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OPEC+ drops another hint it will delay production hike

Gas flares burn from pipes aboard an offshore oil platform in the Persian Gulf's Salman Oil Field, operated by the National Iranian Offshore Oil Co., near Lavan island, Iran, on Thursday, Jan. 5. 2017. Photographer: Ali Mohammadi/Bloomberg
Gas flares burn from pipes aboard an offshore oil platform in the Persian Gulf's Salman Oil Field, operated by the National Iranian Offshore Oil Co., near Lavan island, Iran, on Thursday, Jan. 5. 2017. Photographer: Ali Mohammadi/Bloomberg

OPEC+ said oil producing countries must be ready to act when the group gathers for its next full ministerial meeting in two weeks, the latest indication the cartel is preparing to delay a production increase.

A panel of OPEC+ ministers that monitors the market stopped short of giving a firm recommendation on whether to postpone an oil-output increase planned for January. Ministers had been discussing a delay of three to six months. A final decision will be made at a full ministerial meeting on Nov. 30- Dec. 1, delegates said.

“All participating countries need to be vigilant, proactive and be prepared to act, when necessary, to the requirements of the market,” the panel said in a draft statement.

Saudi Energy Minister Prince Abdulaziz bin Salman said he could see a light at the end of the tunnel thanks to the development of Covid-19 vaccines, but the market had some way to go before getting there. His counterparts from Algeria and Russia talked about bumps in the road and an uncertain winter, adding to the impression that the group is open to considering a delay.

“There has been very good news of possible vaccines against the Covid-19 virus, allowing us to see some glimmer of light at the end of the tunnel,” Prince Abdulaziz said at the opening session of an OPEC+ video conference on Tuesday. “But the good news was counterbalanced by a surge in cases in the second wave of infections.”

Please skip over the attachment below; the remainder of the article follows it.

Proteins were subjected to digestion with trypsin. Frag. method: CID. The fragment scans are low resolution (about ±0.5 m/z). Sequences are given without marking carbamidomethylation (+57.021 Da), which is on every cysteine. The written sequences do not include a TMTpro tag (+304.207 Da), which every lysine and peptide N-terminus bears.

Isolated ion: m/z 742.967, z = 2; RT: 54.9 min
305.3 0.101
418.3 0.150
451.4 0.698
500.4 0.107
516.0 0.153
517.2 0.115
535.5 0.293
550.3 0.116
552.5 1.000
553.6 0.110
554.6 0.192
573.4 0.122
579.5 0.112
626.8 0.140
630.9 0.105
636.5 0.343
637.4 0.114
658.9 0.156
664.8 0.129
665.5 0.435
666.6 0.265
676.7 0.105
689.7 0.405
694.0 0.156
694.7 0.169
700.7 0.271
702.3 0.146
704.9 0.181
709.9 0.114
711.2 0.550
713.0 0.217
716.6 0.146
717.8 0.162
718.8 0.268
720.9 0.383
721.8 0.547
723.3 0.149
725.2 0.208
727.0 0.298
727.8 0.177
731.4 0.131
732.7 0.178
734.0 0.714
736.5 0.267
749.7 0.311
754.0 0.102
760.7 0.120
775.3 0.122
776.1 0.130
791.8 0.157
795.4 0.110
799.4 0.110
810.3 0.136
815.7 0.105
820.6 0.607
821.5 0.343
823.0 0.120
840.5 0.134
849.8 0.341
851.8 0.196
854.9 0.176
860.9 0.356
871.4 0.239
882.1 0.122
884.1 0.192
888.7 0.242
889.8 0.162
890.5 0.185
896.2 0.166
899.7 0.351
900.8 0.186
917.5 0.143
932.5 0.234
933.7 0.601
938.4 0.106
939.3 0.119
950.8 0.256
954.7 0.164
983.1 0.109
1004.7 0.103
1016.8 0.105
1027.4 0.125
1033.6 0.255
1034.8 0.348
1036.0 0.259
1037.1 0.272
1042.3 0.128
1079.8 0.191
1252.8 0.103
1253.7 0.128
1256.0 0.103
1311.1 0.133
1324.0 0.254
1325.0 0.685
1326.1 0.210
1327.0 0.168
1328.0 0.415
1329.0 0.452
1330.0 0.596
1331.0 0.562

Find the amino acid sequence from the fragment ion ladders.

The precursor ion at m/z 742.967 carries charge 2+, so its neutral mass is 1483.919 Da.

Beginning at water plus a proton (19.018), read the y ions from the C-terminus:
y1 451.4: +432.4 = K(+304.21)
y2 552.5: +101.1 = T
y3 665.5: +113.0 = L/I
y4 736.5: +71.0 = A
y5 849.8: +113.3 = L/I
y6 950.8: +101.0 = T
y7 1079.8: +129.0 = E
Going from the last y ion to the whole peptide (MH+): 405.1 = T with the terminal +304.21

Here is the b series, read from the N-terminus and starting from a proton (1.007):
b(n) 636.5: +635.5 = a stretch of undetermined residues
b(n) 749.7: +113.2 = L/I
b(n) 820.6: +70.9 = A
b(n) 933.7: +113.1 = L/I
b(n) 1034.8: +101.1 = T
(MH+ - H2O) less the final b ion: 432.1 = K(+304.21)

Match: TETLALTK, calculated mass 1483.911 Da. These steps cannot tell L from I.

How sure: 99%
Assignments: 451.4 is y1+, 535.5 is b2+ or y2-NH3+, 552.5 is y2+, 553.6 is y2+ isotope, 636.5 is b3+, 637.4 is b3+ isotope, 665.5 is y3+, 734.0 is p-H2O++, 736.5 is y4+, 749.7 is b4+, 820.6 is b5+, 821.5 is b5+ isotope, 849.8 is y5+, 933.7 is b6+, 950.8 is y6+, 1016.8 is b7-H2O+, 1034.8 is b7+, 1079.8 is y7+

In addition to the medical breakthroughs, signs of a strong demand recovery in Asia are giving cause for optimism, said Prince Abdulaziz. Yet he also emphasized the negative impact of another round of lockdowns in Europe and the supply increase from Libya.

“The world has a better understanding of how to fight the pandemic, new restrictions have a milder effect on demand and we see a significant progress in development of vaccines,” said Russian Deputy Prime Minister Alexander Novak. “We need to continue showing commitment to our obligations, taking into account today’s uncertainties and the market situation amid winter demand.”

While crude prices rallied to $45 a barrel in London last week following news of a breakthrough on a Covid-19 vaccine, they remain far lower than most OPEC nations need to cover government spending. There’s also a risk that oil demand will remain depressed for many months during the slow rollout of vaccines.

“There is still a way to go before we reach the other side of the long-awaited pandemic tunnel,” Prince Abdulaziz said.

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